The new Peace and Education Coalition of Back of the Yards web site features many more photos, a signup for email alerts and links to schools, parishes and social service agencies here in the neighborhoods.
The new site was announced at today's Peace and Education Coalition meeting, the first of the new school year. About 50 people attended, including many new faces. 9th District Commander Eugene Roy noted it was the best turnout he had yet seen.
Some key news about neighborhood services:
The University of Illinois Mile Square health center at 47th and Loomis is now offering shots and physicals for back to school to all families whether or not they have insurance. The clinic is open until 8 p.m. on Wednesdays and hopes to start Saturday hours soon.
Neighborhood Housing Services has relocated to the new Park Federal Bank building at 47th and Honore. The building has a large community room where NHS will hold homebuyer education classes in Spanish. Foreclosure prevention counseling is also available.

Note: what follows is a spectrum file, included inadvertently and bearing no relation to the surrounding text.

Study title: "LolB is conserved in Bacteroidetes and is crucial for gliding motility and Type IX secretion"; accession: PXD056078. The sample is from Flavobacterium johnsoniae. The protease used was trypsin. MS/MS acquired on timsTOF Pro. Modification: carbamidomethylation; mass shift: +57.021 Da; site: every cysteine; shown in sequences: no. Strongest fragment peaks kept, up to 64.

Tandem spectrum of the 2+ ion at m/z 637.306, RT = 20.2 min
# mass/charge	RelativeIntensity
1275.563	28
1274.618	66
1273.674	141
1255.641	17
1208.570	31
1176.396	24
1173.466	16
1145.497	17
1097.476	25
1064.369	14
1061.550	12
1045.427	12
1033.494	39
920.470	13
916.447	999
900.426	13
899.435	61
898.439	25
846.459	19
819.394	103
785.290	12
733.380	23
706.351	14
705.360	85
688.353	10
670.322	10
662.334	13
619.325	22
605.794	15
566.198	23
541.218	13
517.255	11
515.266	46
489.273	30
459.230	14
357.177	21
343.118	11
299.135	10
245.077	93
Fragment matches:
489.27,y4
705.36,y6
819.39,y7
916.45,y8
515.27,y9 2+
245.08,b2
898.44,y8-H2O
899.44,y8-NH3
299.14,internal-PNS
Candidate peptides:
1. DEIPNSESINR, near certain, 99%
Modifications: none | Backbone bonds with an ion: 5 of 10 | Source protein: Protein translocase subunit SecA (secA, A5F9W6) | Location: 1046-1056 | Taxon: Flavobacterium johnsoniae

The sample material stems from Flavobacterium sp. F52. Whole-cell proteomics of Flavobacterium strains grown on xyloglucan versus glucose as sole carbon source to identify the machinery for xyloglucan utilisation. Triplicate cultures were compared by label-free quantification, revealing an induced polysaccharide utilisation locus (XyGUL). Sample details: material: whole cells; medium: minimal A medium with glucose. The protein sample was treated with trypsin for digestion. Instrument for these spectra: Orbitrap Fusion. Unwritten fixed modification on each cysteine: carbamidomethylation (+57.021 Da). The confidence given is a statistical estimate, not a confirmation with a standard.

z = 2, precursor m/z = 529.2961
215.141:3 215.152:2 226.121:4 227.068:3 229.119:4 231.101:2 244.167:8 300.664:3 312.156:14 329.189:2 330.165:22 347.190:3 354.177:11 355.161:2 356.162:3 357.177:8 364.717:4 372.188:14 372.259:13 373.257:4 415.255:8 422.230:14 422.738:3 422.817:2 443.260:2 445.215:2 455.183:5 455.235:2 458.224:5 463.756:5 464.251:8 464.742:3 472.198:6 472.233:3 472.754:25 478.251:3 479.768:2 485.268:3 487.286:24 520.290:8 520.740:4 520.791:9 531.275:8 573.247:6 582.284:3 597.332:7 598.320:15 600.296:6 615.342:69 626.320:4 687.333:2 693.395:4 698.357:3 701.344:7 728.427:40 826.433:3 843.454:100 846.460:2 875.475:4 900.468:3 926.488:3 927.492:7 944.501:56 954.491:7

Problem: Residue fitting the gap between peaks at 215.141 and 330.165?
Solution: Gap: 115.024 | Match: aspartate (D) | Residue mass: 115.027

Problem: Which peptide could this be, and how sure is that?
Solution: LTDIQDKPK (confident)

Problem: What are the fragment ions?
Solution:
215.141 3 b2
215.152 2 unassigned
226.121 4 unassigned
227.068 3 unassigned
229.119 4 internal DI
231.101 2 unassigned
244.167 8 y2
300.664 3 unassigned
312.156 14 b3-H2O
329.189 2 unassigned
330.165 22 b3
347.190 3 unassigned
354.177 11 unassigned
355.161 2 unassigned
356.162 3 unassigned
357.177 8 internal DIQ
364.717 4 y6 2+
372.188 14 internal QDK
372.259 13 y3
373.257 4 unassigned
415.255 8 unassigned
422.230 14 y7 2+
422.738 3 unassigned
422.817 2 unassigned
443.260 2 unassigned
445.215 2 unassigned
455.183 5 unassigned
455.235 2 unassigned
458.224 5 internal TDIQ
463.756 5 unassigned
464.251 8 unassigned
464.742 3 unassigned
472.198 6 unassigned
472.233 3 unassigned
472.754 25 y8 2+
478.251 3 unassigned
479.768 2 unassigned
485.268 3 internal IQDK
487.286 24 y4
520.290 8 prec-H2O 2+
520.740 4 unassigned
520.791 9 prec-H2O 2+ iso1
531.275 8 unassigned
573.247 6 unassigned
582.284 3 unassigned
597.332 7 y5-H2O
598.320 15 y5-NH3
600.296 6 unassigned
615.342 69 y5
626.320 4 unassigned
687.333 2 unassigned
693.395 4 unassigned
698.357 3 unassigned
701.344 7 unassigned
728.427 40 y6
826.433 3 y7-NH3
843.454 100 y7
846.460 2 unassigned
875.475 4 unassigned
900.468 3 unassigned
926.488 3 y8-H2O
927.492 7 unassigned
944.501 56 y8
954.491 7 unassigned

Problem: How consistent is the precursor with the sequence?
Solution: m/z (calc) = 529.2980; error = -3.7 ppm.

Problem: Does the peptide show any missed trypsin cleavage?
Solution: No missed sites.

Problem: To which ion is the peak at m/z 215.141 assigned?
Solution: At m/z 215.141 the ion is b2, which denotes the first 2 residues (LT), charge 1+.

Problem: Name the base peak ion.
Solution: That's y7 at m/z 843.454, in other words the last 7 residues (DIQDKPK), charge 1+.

All three Peace and Education Alternative High School campuses have space for new students. Back of the Yards Neighborhood Council is providing free shuttle service for students who have to cross gang lines to get to the campus of their choice. The Irene Dugan campus is now dedicated to service 15 and 16 year olds who are at risk of dropping out or have stopped attending their assigned high school. Dugan now has about 16 students on the books and has space for up to 30. Application forms are available from the Dugan website.
At Second Chance, 46 students are currently enrolled and there is space for 80. Second Chance continue to serve students ages 17 or older who have dropped out and want to finish high school. Call 773-535-1450 for more information and to obtain an application.
This fall, the Peace and Education Alternative High School is opening its third campus at 4946 S. Paulina. (They will be sharing space with Big Picture High School.) Right now 38 students are enrolled and they can take up to 50.
Last year, 36 students graduated from the alternative high school campuses. The school counselor contacted 32 of those graduates over the summer. One is attending Eastern Illinois University. A dozen are attending two-year schools, mostly City Colleges: Daley, Kennedy-King, Harold Washington and Wright. Two of those 12 students already have plans to transfer to four-year schools: one to the UIC College of Nursing and another to Chicago State. Three are in job training programs and one is working full-time, so just over half of the recent graduates are living out concrete postsecondary plans, most of them in some kind of college.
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